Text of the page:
Thursday, March 16, 2006

A mathematician's approach to the origins of life...

Intelligent Design is may not be scientific, but Darwinian evolution may not be either. Many people assume that critics of Darwin's theory of evolution...assumed by many to be fact despite countless unknowns...are all religiously biased proponents of Intelligent Design. Not true.

Click here to read an interesting article called "God by the Numbers - Coincidence and random mutation are not the most likely explanations for some things", by Charles Edward White posted on
...The fine-tuning of the universe is shown in the precise strengths of four basic forces. Gravity is the best known of these forces and is the weakest, with a relative strength of 1. Next comes the weak nuclear force that holds the neutron together. It is 1034 times stronger than gravity but works only at subatomic distances. Electromagnetism is 1,000 times stronger than the weak nuclear force, and the strong nuclear force, which keeps protons together in the nucleus of an atom, is 100 times stronger yet. If even one of these forces had a slightly different strength, the life-sustaining universe we know would be impossible.

If gravity were slightly stronger, all stars would be large, like the ones that produce iron and other heavier elements, but they would burn out too rapidly for the development of life. On the other hand, if gravity were weaker, the stars would endure, but none would produce the heavier elements necessary to form planets.

The weak nuclear force controls the decay of neutrons. If it were stronger, neutrons would decay more rapidly, and there would be nothing in the universe but hydrogen. However, if this force were weaker, all the hydrogen would turn into helium and other elements.
The electromagnetic force binds atoms to one another to form molecules. If it were either weaker or stronger, no chemical bonds would form, so no life could exist.

Finally, the strong nuclear force overcomes the electromagnetic force and allows the atomic nucleus to exist. Like the weak nuclear force, changing it would produce a universe with only hydrogen or with no hydrogen.

In sum, without planets, hydrogen, and chemical bonds, there would be no life as we know it...

without planets, hydrogen,
and chemical bonds, there would be
no life as we know it

Darwin thought that all life, including humans, arose from a one-celled organism. But to get from a one-celled organism to a human being with a least a trillion cells, there would have to be many changes. Darwin says these changes were produced at random, but they would have had to occur in the right order. It doesn't do any good to give an organism a leg until it has a nervous system to control it. Even if we limit the number of necessary mutations to 1,000 and argue that half of these mutations are beneficial, the odds against getting 1,000 beneficial mutations in the proper order is 21000. Expressed in decimal form, this number is about 10301.

10301 mutations is a number far beyond the capacity of the universe to generate. Even if every particle in the universe mutated at the fastest possible rate and had done so since the Big Bang, there still would not be enough mutations.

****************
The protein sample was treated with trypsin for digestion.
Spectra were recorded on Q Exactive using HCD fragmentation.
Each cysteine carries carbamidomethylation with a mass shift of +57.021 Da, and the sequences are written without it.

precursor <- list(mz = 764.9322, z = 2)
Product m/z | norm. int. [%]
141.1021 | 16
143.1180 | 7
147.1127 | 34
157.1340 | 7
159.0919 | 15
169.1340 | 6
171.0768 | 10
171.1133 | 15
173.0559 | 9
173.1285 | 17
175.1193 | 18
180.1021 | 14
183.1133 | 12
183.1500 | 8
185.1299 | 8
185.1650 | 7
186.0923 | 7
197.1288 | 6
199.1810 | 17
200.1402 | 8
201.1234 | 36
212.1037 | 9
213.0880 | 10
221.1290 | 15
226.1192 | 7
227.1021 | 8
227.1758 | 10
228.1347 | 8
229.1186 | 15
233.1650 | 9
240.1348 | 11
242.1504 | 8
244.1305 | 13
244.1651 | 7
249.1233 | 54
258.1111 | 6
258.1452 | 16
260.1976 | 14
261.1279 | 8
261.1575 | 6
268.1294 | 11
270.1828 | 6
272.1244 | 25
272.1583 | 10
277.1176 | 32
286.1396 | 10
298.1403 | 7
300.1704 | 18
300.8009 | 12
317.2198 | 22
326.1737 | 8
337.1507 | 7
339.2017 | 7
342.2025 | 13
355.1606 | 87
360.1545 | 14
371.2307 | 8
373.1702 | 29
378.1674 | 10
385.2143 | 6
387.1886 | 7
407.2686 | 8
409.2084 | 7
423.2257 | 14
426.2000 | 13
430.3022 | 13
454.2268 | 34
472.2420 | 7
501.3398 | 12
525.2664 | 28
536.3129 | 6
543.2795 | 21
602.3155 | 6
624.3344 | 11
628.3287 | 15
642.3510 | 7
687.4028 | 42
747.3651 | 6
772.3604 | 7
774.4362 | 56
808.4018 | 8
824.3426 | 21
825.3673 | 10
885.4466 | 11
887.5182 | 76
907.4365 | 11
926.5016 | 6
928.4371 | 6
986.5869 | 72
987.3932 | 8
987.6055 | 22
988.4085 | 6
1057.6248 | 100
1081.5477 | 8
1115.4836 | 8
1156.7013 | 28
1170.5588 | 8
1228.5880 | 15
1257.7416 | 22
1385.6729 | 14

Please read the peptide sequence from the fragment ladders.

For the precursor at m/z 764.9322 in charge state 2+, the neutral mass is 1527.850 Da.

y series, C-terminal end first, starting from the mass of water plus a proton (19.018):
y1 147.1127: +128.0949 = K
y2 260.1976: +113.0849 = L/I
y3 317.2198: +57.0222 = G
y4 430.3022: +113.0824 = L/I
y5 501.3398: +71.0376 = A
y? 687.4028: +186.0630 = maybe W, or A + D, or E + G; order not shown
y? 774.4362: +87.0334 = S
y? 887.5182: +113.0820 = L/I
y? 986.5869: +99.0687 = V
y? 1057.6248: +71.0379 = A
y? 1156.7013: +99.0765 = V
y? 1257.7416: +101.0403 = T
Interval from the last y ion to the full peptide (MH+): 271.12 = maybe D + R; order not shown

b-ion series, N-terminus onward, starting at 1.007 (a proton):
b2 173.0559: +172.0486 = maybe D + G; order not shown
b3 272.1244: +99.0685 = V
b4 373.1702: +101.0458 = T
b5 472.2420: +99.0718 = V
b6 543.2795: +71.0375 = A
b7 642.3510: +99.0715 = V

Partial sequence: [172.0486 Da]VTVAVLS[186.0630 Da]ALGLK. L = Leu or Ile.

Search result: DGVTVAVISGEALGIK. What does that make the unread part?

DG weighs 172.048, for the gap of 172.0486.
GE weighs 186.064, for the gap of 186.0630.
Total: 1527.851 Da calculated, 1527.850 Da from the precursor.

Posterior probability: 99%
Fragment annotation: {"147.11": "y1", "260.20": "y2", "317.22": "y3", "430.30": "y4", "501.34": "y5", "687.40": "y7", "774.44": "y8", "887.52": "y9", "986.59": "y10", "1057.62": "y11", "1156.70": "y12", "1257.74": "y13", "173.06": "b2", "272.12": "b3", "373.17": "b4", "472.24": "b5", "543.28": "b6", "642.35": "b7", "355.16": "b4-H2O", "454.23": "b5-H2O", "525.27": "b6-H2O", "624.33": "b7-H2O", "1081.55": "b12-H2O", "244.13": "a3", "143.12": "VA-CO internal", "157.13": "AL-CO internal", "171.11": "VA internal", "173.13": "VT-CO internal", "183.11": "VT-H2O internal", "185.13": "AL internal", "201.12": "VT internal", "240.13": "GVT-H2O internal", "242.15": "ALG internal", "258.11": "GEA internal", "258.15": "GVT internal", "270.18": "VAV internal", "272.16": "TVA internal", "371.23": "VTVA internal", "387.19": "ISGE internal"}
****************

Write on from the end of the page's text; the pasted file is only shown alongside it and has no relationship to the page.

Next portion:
Even if every particle in the universe
mutated at the fastest possible rate...
there still would not be enough mutations

There are about 1080 elementary particles in the universe. The fastest they could mutate would be Planck time, or 10-42 seconds. Planck time is the smallest unit of time and can be approximated as the time it would take two photons traveling at 186,000 miles per second to pass each other. If every particle in the universe (1080) had been mutating at the fastest possible rate (1042) since the Big Bang about 15 billion years ago, or 1017 seconds ago, it would produce 1080 x 1042 x 1017 or 10139 mutations. But to have a chance at even 1,000 beneficial mutations takes 10301 tries. Thus, the chance of getting 1,000 beneficial mutations out of all the mutations the universe can generate is 10139 divided by 10301, or 1 chance in 10162.

For Darwin's theory to have a chance of being right, the universe would have to be a trillion quadrillion quadrillion quadrillion quadrillion quadrillion quadrillion quadrillion quadrillion quadrillion quadrillion times older than it is. Because the universe is so young, Darwin's argument fails, and William Paley's contention that design presupposes a designer becomes more persuasive...

Because the universe is so young,
Darwin's argument fails

Today, numbers from astronomy, biology, and theoretical mathematics point to a rational mind behind the universe. To be sure, they do not point to the personal God of the Bible as such. Yet they are not inimical to the biblical God, either. The apostle John prepared the way for this conclusion when he used the word for logic, reason, and rationality—logos—to describe Christ at the beginning of his Gospel: "In the beginning was the logos, and the logos was with God, and the logos was God." When we think logically, which is the goal of mathematics, we are led to think of God.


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